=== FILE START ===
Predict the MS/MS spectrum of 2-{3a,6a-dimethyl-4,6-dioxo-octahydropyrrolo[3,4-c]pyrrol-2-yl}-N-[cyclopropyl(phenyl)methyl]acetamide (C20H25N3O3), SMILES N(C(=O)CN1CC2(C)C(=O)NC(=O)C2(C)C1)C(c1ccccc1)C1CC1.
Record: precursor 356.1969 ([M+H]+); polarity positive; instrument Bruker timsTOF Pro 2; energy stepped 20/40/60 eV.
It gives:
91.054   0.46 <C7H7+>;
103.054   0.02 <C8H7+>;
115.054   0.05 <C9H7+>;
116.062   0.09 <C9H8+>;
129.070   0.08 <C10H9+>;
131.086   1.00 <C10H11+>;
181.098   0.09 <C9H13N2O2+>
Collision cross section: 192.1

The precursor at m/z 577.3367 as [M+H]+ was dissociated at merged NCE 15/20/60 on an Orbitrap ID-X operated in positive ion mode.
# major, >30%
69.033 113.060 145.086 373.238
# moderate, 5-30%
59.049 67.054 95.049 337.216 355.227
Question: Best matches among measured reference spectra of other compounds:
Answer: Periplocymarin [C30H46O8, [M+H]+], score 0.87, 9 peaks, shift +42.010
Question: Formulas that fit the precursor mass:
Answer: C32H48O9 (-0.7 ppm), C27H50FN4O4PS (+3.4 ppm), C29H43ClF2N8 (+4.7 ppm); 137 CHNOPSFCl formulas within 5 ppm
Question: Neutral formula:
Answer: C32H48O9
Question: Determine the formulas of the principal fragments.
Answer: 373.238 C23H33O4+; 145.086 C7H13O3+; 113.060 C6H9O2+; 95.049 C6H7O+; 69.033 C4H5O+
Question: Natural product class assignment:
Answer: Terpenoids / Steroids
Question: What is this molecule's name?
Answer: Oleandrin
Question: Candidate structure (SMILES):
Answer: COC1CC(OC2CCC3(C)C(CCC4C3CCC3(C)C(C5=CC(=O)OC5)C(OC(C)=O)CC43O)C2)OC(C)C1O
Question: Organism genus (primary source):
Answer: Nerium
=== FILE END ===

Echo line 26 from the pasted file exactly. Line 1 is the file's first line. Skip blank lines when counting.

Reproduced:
Answer: Terpenoids / Steroids